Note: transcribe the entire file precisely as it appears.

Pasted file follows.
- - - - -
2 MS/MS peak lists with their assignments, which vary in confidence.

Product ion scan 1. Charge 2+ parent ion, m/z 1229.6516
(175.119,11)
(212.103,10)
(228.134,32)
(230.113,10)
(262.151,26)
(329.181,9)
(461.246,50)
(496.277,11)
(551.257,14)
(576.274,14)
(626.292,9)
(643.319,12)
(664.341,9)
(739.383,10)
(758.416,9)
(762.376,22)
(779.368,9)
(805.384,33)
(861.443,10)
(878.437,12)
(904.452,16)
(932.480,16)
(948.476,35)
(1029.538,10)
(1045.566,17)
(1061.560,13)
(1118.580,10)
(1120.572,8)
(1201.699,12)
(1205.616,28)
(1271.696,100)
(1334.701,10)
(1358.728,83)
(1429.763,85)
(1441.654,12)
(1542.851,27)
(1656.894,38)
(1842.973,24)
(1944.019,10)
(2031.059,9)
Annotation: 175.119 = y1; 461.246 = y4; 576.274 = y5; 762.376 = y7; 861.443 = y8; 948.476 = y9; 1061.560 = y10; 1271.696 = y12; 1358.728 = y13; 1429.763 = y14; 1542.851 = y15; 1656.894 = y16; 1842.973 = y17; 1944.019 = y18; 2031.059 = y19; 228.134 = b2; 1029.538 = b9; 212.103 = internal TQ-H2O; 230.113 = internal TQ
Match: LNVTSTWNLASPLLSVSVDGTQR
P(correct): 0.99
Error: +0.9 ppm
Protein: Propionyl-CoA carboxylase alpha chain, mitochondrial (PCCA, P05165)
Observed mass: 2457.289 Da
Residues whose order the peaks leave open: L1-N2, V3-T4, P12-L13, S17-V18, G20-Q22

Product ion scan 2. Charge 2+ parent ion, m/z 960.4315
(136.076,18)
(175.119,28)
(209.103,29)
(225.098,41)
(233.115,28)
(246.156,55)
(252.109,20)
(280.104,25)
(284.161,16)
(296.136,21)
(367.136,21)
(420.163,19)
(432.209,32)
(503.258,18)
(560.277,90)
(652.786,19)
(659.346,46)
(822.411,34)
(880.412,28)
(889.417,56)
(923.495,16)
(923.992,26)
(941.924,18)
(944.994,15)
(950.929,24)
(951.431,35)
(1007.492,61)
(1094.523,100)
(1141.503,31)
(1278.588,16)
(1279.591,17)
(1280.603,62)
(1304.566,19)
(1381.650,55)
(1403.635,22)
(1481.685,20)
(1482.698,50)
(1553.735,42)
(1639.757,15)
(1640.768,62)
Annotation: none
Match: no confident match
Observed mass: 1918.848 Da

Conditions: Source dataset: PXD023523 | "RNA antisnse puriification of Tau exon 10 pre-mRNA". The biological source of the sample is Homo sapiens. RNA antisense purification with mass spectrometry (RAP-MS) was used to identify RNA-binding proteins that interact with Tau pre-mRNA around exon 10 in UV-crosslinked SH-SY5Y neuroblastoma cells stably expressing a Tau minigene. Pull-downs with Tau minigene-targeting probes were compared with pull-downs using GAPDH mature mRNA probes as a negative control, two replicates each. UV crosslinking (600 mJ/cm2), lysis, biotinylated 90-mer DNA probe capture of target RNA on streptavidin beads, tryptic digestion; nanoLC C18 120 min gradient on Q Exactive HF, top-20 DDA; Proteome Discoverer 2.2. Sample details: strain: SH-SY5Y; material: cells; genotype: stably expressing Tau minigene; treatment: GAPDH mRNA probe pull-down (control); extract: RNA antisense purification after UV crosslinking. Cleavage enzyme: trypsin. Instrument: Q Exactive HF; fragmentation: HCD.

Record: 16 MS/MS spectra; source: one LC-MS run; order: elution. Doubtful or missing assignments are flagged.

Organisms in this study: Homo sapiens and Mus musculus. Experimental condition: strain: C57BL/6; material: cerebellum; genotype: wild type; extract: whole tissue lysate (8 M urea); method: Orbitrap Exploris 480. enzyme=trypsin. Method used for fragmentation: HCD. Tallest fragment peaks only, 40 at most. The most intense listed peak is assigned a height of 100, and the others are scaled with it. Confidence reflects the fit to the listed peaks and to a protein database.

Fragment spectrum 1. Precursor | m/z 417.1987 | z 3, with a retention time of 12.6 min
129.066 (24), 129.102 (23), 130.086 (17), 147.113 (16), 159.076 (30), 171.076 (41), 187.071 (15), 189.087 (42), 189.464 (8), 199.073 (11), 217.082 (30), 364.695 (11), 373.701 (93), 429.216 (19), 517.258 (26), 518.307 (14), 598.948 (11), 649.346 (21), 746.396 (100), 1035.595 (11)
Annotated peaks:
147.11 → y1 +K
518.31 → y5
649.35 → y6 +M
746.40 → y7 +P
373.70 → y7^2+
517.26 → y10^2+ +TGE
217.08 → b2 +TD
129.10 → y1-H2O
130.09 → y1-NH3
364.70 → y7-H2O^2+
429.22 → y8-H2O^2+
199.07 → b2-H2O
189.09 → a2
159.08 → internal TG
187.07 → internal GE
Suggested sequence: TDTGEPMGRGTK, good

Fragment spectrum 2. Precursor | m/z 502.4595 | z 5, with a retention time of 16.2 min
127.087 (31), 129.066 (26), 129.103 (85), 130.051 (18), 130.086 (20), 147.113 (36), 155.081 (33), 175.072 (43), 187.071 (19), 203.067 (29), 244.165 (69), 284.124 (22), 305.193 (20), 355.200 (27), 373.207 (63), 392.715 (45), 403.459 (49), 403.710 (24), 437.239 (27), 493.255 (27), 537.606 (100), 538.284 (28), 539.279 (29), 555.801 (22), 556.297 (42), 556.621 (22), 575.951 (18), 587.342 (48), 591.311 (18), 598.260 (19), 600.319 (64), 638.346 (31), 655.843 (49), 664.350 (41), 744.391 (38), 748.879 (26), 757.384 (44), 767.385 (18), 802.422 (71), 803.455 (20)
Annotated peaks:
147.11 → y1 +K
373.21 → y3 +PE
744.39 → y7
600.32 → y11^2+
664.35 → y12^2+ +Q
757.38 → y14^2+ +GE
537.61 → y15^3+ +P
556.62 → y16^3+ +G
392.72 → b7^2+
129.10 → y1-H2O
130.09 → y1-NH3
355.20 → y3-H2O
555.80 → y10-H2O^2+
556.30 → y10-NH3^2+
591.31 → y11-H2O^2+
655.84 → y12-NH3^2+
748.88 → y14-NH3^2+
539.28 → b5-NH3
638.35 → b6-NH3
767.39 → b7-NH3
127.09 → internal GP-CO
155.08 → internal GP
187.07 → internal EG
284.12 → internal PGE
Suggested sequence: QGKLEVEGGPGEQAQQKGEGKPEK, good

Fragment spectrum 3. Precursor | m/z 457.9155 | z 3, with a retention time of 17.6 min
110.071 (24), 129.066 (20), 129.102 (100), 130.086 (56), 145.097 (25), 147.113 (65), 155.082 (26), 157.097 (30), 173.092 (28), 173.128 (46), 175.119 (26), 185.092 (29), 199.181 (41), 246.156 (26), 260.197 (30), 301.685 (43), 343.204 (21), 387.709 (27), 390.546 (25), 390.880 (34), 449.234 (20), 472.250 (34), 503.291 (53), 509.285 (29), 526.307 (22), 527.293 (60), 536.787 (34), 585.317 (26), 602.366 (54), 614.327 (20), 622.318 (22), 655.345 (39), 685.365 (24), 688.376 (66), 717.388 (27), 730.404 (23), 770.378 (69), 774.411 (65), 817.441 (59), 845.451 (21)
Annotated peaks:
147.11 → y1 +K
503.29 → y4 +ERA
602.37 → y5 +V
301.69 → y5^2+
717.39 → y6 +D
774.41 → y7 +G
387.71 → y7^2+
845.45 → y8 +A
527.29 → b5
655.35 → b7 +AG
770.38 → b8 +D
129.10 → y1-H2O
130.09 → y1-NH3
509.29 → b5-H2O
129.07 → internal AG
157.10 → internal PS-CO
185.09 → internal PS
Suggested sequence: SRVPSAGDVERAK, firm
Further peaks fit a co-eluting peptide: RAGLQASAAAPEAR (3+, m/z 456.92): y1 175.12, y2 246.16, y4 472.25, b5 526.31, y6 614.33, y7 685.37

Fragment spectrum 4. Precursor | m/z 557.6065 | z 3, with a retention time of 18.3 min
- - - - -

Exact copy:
2 MS/MS peak lists with their assignments, which vary in confidence.

Product ion scan 1. Charge 2+ parent ion, m/z 1229.6516
(175.119,11)
(212.103,10)
(228.134,32)
(230.113,10)
(262.151,26)
(329.181,9)
(461.246,50)
(496.277,11)
(551.257,14)
(576.274,14)
(626.292,9)
(643.319,12)
(664.341,9)
(739.383,10)
(758.416,9)
(762.376,22)
(779.368,9)
(805.384,33)
(861.443,10)
(878.437,12)
(904.452,16)
(932.480,16)
(948.476,35)
(1029.538,10)
(1045.566,17)
(1061.560,13)
(1118.580,10)
(1120.572,8)
(1201.699,12)
(1205.616,28)
(1271.696,100)
(1334.701,10)
(1358.728,83)
(1429.763,85)
(1441.654,12)
(1542.851,27)
(1656.894,38)
(1842.973,24)
(1944.019,10)
(2031.059,9)
Annotation: 175.119 = y1; 461.246 = y4; 576.274 = y5; 762.376 = y7; 861.443 = y8; 948.476 = y9; 1061.560 = y10; 1271.696 = y12; 1358.728 = y13; 1429.763 = y14; 1542.851 = y15; 1656.894 = y16; 1842.973 = y17; 1944.019 = y18; 2031.059 = y19; 228.134 = b2; 1029.538 = b9; 212.103 = internal TQ-H2O; 230.113 = internal TQ
Match: LNVTSTWNLASPLLSVSVDGTQR
P(correct): 0.99
Error: +0.9 ppm
Protein: Propionyl-CoA carboxylase alpha chain, mitochondrial (PCCA, P05165)
Observed mass: 2457.289 Da
Residues whose order the peaks leave open: L1-N2, V3-T4, P12-L13, S17-V18, G20-Q22

Product ion scan 2. Charge 2+ parent ion, m/z 960.4315
(136.076,18)
(175.119,28)
(209.103,29)
(225.098,41)
(233.115,28)
(246.156,55)
(252.109,20)
(280.104,25)
(284.161,16)
(296.136,21)
(367.136,21)
(420.163,19)
(432.209,32)
(503.258,18)
(560.277,90)
(652.786,19)
(659.346,46)
(822.411,34)
(880.412,28)
(889.417,56)
(923.495,16)
(923.992,26)
(941.924,18)
(944.994,15)
(950.929,24)
(951.431,35)
(1007.492,61)
(1094.523,100)
(1141.503,31)
(1278.588,16)
(1279.591,17)
(1280.603,62)
(1304.566,19)
(1381.650,55)
(1403.635,22)
(1481.685,20)
(1482.698,50)
(1553.735,42)
(1639.757,15)
(1640.768,62)
Annotation: none
Match: no confident match
Observed mass: 1918.848 Da

Conditions: Source dataset: PXD023523 | "RNA antisnse puriification of Tau exon 10 pre-mRNA". The biological source of the sample is Homo sapiens. RNA antisense purification with mass spectrometry (RAP-MS) was used to identify RNA-binding proteins that interact with Tau pre-mRNA around exon 10 in UV-crosslinked SH-SY5Y neuroblastoma cells stably expressing a Tau minigene. Pull-downs with Tau minigene-targeting probes were compared with pull-downs using GAPDH mature mRNA probes as a negative control, two replicates each. UV crosslinking (600 mJ/cm2), lysis, biotinylated 90-mer DNA probe capture of target RNA on streptavidin beads, tryptic digestion; nanoLC C18 120 min gradient on Q Exactive HF, top-20 DDA; Proteome Discoverer 2.2. Sample details: strain: SH-SY5Y; material: cells; genotype: stably expressing Tau minigene; treatment: GAPDH mRNA probe pull-down (control); extract: RNA antisense purification after UV crosslinking. Cleavage enzyme: trypsin. Instrument: Q Exactive HF; fragmentation: HCD.

Record: 16 MS/MS spectra; source: one LC-MS run; order: elution. Doubtful or missing assignments are flagged.

Organisms in this study: Homo sapiens and Mus musculus. Experimental condition: strain: C57BL/6; material: cerebellum; genotype: wild type; extract: whole tissue lysate (8 M urea); method: Orbitrap Exploris 480. enzyme=trypsin. Method used for fragmentation: HCD. Tallest fragment peaks only, 40 at most. The most intense listed peak is assigned a height of 100, and the others are scaled with it. Confidence reflects the fit to the listed peaks and to a protein database.

Fragment spectrum 1. Precursor | m/z 417.1987 | z 3, with a retention time of 12.6 min
129.066 (24), 129.102 (23), 130.086 (17), 147.113 (16), 159.076 (30), 171.076 (41), 187.071 (15), 189.087 (42), 189.464 (8), 199.073 (11), 217.082 (30), 364.695 (11), 373.701 (93), 429.216 (19), 517.258 (26), 518.307 (14), 598.948 (11), 649.346 (21), 746.396 (100), 1035.595 (11)
Annotated peaks:
147.11 → y1 +K
518.31 → y5
649.35 → y6 +M
746.40 → y7 +P
373.70 → y7^2+
517.26 → y10^2+ +TGE
217.08 → b2 +TD
129.10 → y1-H2O
130.09 → y1-NH3
364.70 → y7-H2O^2+
429.22 → y8-H2O^2+
199.07 → b2-H2O
189.09 → a2
159.08 → internal TG
187.07 → internal GE
Suggested sequence: TDTGEPMGRGTK, good

Fragment spectrum 2. Precursor | m/z 502.4595 | z 5, with a retention time of 16.2 min
127.087 (31), 129.066 (26), 129.103 (85), 130.051 (18), 130.086 (20), 147.113 (36), 155.081 (33), 175.072 (43), 187.071 (19), 203.067 (29), 244.165 (69), 284.124 (22), 305.193 (20), 355.200 (27), 373.207 (63), 392.715 (45), 403.459 (49), 403.710 (24), 437.239 (27), 493.255 (27), 537.606 (100), 538.284 (28), 539.279 (29), 555.801 (22), 556.297 (42), 556.621 (22), 575.951 (18), 587.342 (48), 591.311 (18), 598.260 (19), 600.319 (64), 638.346 (31), 655.843 (49), 664.350 (41), 744.391 (38), 748.879 (26), 757.384 (44), 767.385 (18), 802.422 (71), 803.455 (20)
Annotated peaks:
147.11 → y1 +K
373.21 → y3 +PE
744.39 → y7
600.32 → y11^2+
664.35 → y12^2+ +Q
757.38 → y14^2+ +GE
537.61 → y15^3+ +P
556.62 → y16^3+ +G
392.72 → b7^2+
129.10 → y1-H2O
130.09 → y1-NH3
355.20 → y3-H2O
555.80 → y10-H2O^2+
556.30 → y10-NH3^2+
591.31 → y11-H2O^2+
655.84 → y12-NH3^2+
748.88 → y14-NH3^2+
539.28 → b5-NH3
638.35 → b6-NH3
767.39 → b7-NH3
127.09 → internal GP-CO
155.08 → internal GP
187.07 → internal EG
284.12 → internal PGE
Suggested sequence: QGKLEVEGGPGEQAQQKGEGKPEK, good

Fragment spectrum 3. Precursor | m/z 457.9155 | z 3, with a retention time of 17.6 min
110.071 (24), 129.066 (20), 129.102 (100), 130.086 (56), 145.097 (25), 147.113 (65), 155.082 (26), 157.097 (30), 173.092 (28), 173.128 (46), 175.119 (26), 185.092 (29), 199.181 (41), 246.156 (26), 260.197 (30), 301.685 (43), 343.204 (21), 387.709 (27), 390.546 (25), 390.880 (34), 449.234 (20), 472.250 (34), 503.291 (53), 509.285 (29), 526.307 (22), 527.293 (60), 536.787 (34), 585.317 (26), 602.366 (54), 614.327 (20), 622.318 (22), 655.345 (39), 685.365 (24), 688.376 (66), 717.388 (27), 730.404 (23), 770.378 (69), 774.411 (65), 817.441 (59), 845.451 (21)
Annotated peaks:
147.11 → y1 +K
503.29 → y4 +ERA
602.37 → y5 +V
301.69 → y5^2+
717.39 → y6 +D
774.41 → y7 +G
387.71 → y7^2+
845.45 → y8 +A
527.29 → b5
655.35 → b7 +AG
770.38 → b8 +D
129.10 → y1-H2O
130.09 → y1-NH3
509.29 → b5-H2O
129.07 → internal AG
157.10 → internal PS-CO
185.09 → internal PS
Suggested sequence: SRVPSAGDVERAK, firm
Further peaks fit a co-eluting peptide: RAGLQASAAAPEAR (3+, m/z 456.92): y1 175.12, y2 246.16, y4 472.25, b5 526.31, y6 614.33, y7 685.37

Fragment spectrum 4. Precursor | m/z 557.6065 | z 3, with a retention time of 18.3 min